What makes teaching a moral endeavor? How can we prepare classroom practitioners for engaging in that moral endeavor in meaningful and effective ways? This volume brings together leading scholar who draw upon both their academic expertise and substantial wisdom of practice to offer a variety of perspectives on the challenge of preparing today’s teachers for the moral work of teaching.
Orogenesis, the process of mountain building, occurs when two tectonic plates collide – either forcing material upwards to form mountain belts such as the Alps or Himalayas or causing one plate to be subducted below the other, resulting in volcanic mountain chains such as the Andes. Integrating the approaches of structural geology and…
- Examines the role that teacher preparation and development can play in addressing the moral work of teaching.
- Highlights the work of leading scholars from educational psychology, educational philosophy, and teacher education.
- Provides compelling insights for identifying the next generation of our nation’s best teachers.
Contributors: Wolfgang Althof, Karen D. Benson, Marvin W. Berkowitz, Donald Blumenfeld-Jones, Elizabeth Campbell, Julie Canniff, Mary Crawford, Lana Daly, Rebecca Evers, Cathie Fallona, Gary Fenstermacher, Anthony Holter, Lisa E. Johnson, Daniel Lapsley, Darcia Narvaez, Virginia Navarro, Larry Nucci, Joy Pelton, Virginia Richardson, Don Senneville, David Shields, Barbara Stengel, Jonatha W. Vare, Marilyn Watson
Matthew Sanger is associate professor of Educational Foundations in the College of Education at Idaho State University. Richard Osguthorpe is associate professor and chair of the Department of Curriculum, Instruction, and Foundational Studies at Boise State University.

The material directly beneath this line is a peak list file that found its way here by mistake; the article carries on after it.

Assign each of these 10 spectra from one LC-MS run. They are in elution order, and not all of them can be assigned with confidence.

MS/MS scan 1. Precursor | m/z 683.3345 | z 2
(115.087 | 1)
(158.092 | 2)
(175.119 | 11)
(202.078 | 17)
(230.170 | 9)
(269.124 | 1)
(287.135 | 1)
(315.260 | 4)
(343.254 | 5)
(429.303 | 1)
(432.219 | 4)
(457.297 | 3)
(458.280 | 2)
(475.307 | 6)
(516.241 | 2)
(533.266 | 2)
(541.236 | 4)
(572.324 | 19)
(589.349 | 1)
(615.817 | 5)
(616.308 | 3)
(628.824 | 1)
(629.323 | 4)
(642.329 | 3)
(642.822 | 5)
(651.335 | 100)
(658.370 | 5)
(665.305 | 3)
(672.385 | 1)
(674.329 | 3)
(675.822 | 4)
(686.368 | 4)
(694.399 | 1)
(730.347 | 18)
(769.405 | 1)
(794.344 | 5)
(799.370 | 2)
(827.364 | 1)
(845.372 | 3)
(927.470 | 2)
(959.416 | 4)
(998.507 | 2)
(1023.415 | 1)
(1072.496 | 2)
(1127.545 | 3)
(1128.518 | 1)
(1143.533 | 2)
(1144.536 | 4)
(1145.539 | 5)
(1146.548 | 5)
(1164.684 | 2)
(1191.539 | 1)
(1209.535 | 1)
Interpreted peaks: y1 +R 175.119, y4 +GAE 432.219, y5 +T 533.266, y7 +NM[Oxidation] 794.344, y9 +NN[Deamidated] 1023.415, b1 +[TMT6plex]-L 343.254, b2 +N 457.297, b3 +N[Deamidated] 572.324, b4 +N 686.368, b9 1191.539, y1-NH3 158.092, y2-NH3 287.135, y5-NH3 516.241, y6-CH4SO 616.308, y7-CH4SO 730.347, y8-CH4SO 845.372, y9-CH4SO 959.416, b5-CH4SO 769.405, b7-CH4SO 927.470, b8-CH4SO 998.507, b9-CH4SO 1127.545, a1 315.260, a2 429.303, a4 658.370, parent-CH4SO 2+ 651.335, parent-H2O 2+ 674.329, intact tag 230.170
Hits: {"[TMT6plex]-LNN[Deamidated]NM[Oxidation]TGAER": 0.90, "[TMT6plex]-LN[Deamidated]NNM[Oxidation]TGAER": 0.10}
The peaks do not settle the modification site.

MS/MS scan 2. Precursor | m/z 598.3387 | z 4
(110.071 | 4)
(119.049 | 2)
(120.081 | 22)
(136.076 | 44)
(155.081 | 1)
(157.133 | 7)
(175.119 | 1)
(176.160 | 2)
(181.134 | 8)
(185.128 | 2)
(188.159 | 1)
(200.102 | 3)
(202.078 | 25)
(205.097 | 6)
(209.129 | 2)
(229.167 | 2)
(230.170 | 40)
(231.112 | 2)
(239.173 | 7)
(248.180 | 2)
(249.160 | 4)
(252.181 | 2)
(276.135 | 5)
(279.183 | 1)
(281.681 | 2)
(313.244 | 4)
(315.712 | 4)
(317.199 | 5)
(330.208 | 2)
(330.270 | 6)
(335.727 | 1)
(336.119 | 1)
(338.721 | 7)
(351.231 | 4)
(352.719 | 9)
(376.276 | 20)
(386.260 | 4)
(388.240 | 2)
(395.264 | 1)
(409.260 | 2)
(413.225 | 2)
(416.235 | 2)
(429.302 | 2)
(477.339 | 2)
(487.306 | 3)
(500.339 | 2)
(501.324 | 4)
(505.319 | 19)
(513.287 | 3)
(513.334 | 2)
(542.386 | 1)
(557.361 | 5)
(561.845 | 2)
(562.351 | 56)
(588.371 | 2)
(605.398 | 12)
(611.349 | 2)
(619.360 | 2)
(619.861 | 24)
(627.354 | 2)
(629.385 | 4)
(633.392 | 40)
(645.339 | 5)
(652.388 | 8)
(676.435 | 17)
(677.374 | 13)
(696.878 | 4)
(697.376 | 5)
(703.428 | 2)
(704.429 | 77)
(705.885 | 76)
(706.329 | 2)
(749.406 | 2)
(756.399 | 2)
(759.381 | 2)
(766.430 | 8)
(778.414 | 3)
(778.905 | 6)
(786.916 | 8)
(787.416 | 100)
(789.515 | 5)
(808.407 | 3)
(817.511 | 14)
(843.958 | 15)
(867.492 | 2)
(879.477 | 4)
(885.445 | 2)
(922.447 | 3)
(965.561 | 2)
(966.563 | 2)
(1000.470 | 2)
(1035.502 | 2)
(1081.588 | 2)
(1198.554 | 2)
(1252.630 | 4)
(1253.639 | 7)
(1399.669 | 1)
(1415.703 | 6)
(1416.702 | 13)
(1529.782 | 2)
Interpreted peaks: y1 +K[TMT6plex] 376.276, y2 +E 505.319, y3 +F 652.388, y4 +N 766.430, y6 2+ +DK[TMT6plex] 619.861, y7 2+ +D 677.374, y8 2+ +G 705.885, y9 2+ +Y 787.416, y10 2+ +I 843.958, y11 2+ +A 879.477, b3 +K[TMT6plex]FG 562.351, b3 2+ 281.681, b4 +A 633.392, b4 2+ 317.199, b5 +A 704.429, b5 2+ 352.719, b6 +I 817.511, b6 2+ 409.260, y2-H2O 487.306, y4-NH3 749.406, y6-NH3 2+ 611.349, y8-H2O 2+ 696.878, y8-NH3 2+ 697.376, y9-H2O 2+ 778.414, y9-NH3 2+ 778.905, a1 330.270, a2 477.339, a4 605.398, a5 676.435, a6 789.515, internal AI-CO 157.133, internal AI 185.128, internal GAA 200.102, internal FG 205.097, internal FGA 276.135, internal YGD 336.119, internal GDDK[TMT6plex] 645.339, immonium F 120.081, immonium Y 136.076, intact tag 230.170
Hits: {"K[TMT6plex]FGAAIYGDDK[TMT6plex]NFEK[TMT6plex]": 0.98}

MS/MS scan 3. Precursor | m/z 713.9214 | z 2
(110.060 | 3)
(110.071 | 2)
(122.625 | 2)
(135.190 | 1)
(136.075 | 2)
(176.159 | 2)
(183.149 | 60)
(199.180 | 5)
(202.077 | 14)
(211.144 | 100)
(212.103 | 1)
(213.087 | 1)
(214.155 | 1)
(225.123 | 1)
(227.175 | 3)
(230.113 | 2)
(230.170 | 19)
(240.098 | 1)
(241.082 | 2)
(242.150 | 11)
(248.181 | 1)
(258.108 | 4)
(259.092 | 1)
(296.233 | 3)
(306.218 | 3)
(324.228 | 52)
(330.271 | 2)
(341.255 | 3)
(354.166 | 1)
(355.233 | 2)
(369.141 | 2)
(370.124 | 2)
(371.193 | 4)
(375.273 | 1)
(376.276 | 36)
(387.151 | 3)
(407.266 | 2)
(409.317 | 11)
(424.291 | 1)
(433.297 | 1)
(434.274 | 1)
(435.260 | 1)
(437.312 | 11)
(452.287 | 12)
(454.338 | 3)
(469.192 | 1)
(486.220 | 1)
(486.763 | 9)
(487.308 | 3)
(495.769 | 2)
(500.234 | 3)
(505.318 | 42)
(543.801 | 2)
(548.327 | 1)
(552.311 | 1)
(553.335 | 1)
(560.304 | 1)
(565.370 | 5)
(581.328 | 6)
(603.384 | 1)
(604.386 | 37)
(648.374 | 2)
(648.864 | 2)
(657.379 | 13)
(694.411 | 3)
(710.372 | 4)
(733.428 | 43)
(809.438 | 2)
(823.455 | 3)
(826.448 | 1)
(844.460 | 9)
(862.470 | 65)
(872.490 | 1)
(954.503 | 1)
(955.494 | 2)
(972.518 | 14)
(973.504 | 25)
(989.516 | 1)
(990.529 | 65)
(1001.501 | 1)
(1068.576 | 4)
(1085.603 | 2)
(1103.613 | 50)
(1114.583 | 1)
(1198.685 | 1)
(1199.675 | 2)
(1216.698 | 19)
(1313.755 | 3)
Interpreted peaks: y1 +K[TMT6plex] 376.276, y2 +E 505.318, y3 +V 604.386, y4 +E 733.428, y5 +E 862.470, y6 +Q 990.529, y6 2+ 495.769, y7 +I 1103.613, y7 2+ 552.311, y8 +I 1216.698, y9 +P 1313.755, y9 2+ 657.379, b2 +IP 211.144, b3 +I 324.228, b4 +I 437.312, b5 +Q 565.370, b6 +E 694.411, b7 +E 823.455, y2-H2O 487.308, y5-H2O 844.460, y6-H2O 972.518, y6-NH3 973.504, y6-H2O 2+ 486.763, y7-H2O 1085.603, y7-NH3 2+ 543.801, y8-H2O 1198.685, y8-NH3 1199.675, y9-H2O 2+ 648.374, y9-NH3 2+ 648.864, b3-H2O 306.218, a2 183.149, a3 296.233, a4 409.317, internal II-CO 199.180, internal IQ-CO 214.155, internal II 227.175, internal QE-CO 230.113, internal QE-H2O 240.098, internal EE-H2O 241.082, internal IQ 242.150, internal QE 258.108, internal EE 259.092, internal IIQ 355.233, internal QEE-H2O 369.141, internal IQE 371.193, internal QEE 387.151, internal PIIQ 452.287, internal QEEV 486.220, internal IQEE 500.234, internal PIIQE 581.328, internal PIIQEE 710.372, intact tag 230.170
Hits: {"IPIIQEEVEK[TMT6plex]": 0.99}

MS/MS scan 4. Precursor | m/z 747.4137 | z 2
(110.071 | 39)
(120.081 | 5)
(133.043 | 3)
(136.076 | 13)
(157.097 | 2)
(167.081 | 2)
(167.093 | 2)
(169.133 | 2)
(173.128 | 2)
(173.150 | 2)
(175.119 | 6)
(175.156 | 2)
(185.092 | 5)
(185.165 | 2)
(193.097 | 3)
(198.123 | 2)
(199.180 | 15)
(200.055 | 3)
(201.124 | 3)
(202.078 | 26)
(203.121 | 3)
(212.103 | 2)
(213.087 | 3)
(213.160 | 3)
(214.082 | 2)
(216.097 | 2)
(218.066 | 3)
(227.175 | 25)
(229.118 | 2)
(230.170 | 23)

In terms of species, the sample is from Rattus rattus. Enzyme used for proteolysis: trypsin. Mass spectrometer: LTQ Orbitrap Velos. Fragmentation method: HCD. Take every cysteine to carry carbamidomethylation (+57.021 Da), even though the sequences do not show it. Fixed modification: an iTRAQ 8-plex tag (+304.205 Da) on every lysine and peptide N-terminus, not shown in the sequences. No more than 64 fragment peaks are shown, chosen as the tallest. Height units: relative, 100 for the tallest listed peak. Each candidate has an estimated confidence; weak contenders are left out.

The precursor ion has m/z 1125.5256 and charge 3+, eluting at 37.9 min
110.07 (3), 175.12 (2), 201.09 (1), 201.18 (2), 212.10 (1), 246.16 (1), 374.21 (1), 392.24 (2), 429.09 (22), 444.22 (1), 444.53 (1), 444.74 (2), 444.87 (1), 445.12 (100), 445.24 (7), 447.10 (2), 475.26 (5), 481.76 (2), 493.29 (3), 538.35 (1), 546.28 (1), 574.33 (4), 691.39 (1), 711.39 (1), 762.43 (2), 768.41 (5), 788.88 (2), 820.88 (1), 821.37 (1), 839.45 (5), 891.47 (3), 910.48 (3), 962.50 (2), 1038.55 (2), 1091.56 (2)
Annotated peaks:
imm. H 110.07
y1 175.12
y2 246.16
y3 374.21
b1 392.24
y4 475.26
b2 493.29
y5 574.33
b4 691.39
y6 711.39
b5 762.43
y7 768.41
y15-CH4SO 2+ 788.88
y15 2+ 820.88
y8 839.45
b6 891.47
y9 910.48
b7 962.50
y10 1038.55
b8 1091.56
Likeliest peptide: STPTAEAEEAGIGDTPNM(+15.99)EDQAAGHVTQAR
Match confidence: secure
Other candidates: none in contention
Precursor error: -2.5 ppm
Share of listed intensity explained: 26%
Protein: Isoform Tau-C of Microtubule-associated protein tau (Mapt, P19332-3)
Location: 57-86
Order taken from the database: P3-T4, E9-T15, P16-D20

“The editors and contributors help us appreciate that many teachers come to the work precisely because of abiding moral commitments —to help others, to make a difference in the lives of the young, to give something back to society. But they also help us see how crucial it is to give candidates systematic support in coming to grips with the meaning of these commitments, and how to translate them into pedagogical action for the well-being of students and society alike.”
—From the Foreword by David T. Hansen
“This book sheds light into the core of professional morality. It should be a ‘must’ for each student teacher and for each practitioner around school life.”
—Fritz Oser, professor of education and educational psychology, University of Fribourg, Switzerland
“Lest we forget that teaching is inherently moral work, Sanger and Osguthorpe explain what this means for teachers and teacher educators. The combination of conceptual analysis and cases of teacher education practice make this book a valuable resource and welcome antidote to the current preoccupation with test scores.”
—Sharon Feiman-Nemser, Brandeis University